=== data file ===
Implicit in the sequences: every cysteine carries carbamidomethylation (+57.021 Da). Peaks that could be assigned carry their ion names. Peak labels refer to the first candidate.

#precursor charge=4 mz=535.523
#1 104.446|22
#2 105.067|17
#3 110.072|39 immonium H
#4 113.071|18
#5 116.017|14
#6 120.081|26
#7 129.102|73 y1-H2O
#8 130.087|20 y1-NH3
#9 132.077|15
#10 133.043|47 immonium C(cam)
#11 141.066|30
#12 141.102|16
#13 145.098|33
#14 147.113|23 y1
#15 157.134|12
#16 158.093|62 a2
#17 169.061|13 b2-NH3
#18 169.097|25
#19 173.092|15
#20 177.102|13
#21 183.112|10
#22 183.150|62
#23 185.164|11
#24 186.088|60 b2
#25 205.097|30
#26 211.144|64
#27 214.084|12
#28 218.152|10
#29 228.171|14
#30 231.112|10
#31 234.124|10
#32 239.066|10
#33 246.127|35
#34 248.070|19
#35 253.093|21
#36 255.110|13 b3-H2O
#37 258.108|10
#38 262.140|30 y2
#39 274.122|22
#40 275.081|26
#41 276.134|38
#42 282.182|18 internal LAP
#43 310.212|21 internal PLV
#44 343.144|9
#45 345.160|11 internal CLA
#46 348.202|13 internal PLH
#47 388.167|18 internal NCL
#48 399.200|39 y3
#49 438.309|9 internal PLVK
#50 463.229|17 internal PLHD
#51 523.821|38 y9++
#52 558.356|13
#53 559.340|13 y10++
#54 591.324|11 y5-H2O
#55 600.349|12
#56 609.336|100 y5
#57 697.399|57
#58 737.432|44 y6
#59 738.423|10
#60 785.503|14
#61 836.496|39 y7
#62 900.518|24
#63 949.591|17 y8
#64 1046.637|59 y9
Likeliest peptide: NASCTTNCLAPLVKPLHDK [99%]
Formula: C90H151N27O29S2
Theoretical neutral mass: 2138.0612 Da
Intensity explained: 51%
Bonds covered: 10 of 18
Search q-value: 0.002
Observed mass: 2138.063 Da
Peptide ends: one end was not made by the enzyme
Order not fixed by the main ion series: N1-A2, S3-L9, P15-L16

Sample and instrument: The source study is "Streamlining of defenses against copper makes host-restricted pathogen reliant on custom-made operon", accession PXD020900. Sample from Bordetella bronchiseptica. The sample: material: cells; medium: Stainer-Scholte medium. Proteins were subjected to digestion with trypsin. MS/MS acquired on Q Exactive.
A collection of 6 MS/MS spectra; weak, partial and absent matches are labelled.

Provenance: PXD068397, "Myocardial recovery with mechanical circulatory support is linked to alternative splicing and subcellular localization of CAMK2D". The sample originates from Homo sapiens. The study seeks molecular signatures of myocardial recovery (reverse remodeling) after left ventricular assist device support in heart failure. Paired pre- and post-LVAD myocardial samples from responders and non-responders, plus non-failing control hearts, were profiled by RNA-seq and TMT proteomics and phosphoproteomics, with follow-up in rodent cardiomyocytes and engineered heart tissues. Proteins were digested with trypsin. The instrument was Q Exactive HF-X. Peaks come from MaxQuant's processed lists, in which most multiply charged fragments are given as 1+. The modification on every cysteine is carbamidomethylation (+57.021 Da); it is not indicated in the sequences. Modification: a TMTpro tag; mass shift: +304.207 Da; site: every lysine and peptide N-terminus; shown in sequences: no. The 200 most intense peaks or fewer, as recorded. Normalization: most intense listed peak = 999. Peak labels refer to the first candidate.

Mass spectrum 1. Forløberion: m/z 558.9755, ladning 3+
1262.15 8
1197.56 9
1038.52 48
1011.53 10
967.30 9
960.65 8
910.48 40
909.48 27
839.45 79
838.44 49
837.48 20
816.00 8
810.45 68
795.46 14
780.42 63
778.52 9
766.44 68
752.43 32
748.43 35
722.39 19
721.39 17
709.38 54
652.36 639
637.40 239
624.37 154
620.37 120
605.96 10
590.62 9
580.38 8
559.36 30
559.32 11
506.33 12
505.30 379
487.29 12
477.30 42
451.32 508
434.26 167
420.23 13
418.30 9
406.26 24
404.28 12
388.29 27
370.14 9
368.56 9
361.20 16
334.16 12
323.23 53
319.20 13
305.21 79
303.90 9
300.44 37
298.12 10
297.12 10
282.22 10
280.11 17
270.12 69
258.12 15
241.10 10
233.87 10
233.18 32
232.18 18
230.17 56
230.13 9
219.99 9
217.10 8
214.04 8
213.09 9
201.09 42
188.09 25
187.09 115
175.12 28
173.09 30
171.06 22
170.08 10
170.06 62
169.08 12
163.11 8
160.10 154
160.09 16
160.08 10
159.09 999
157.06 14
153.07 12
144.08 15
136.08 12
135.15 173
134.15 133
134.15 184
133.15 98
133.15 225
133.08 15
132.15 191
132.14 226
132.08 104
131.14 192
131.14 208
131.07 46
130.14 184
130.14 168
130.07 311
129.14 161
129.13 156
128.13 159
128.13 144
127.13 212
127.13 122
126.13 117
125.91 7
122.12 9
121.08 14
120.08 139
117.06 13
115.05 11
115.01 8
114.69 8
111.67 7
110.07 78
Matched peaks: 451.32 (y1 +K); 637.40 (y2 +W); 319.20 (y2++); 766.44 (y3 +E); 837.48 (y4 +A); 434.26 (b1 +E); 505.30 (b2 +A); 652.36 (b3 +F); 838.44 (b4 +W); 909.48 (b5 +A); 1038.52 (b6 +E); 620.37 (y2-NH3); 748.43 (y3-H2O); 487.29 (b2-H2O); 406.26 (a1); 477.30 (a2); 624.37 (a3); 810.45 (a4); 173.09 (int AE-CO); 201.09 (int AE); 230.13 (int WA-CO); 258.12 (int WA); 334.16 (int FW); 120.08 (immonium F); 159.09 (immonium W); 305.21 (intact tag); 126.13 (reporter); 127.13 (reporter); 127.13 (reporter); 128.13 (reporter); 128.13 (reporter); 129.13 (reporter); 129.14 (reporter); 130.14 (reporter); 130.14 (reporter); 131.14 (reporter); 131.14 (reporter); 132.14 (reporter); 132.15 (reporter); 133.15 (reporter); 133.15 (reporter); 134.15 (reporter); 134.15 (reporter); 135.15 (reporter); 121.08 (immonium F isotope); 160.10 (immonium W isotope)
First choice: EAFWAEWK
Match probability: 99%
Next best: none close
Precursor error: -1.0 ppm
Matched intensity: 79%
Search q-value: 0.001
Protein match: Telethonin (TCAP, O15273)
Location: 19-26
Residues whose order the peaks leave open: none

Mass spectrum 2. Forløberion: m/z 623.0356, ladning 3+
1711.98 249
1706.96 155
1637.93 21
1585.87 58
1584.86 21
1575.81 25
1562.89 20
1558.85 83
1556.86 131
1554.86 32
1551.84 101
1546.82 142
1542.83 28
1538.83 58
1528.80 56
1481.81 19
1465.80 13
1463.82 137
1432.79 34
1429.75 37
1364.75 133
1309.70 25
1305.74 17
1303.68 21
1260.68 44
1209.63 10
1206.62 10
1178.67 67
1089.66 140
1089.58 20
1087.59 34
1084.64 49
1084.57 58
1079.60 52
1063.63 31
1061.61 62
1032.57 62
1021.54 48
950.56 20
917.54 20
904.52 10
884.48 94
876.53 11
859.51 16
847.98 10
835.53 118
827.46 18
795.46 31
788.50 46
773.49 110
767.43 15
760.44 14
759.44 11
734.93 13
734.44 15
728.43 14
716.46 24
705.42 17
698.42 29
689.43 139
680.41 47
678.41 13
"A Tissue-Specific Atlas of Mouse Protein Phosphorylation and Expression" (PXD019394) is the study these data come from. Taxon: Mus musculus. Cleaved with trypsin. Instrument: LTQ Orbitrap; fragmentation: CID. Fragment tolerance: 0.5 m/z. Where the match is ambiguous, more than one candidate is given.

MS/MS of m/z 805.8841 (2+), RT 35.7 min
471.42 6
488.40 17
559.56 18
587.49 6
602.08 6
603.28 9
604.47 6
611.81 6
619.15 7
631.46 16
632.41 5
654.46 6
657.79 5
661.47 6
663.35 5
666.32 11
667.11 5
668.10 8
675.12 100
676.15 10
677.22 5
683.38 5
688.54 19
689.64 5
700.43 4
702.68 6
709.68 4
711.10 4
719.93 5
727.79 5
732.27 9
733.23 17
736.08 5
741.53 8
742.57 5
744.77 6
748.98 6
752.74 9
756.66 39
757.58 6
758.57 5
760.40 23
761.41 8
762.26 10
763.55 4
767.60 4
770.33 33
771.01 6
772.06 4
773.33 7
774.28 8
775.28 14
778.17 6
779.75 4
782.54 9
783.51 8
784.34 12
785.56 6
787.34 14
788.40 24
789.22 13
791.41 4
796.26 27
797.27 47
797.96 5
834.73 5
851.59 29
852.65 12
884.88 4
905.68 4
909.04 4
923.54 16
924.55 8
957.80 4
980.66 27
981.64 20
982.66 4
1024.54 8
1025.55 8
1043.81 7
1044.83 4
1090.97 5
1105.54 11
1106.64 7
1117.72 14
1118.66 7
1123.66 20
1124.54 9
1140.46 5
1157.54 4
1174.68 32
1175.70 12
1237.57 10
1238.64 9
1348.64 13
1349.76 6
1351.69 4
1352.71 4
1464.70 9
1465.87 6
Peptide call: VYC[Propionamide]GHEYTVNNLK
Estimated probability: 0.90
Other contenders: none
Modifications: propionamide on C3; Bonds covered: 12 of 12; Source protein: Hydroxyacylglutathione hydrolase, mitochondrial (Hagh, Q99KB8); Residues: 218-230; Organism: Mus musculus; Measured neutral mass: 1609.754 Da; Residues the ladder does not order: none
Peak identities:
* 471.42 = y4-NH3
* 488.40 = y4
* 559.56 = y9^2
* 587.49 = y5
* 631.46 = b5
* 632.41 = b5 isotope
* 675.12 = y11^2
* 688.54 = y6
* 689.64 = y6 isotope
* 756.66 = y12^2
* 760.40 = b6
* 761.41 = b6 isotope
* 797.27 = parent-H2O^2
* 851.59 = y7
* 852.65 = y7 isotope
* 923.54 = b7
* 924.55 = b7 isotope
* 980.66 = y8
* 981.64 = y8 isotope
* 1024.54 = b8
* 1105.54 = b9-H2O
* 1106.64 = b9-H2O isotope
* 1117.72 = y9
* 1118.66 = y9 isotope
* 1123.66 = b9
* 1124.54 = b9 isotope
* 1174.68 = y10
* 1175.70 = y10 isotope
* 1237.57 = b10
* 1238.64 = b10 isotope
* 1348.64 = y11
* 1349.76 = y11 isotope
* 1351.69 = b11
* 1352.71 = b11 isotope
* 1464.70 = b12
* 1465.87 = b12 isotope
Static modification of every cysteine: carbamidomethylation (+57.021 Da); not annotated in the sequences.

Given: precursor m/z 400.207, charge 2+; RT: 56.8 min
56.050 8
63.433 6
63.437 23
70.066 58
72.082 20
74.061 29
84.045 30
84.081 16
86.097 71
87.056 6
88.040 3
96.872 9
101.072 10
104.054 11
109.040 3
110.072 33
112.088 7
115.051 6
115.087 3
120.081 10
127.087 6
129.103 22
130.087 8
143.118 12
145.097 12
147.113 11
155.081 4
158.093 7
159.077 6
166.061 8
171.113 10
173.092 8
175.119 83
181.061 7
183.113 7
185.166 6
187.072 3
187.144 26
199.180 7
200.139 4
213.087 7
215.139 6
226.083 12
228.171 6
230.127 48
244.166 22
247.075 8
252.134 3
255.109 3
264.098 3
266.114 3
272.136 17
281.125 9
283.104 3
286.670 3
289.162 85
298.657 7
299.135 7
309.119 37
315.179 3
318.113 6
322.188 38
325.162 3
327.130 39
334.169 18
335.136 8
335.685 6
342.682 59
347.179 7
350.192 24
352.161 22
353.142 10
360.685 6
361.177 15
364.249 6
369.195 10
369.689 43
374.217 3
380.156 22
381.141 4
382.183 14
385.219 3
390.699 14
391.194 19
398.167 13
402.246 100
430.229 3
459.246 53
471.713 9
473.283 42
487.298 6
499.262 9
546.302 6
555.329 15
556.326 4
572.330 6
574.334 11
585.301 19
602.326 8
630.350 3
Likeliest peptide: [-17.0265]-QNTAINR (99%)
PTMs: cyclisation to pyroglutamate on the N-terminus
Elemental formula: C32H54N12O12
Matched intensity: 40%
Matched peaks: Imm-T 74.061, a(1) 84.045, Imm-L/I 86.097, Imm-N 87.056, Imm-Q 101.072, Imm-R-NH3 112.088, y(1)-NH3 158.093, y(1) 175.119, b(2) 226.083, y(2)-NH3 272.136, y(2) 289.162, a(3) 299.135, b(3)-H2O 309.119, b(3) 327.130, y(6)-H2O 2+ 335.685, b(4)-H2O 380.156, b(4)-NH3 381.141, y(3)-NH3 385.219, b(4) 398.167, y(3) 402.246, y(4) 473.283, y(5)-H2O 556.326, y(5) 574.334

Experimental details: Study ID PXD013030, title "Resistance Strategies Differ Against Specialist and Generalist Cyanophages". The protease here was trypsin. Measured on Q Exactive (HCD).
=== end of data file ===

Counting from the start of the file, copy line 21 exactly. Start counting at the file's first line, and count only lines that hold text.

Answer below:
#19 173.092|15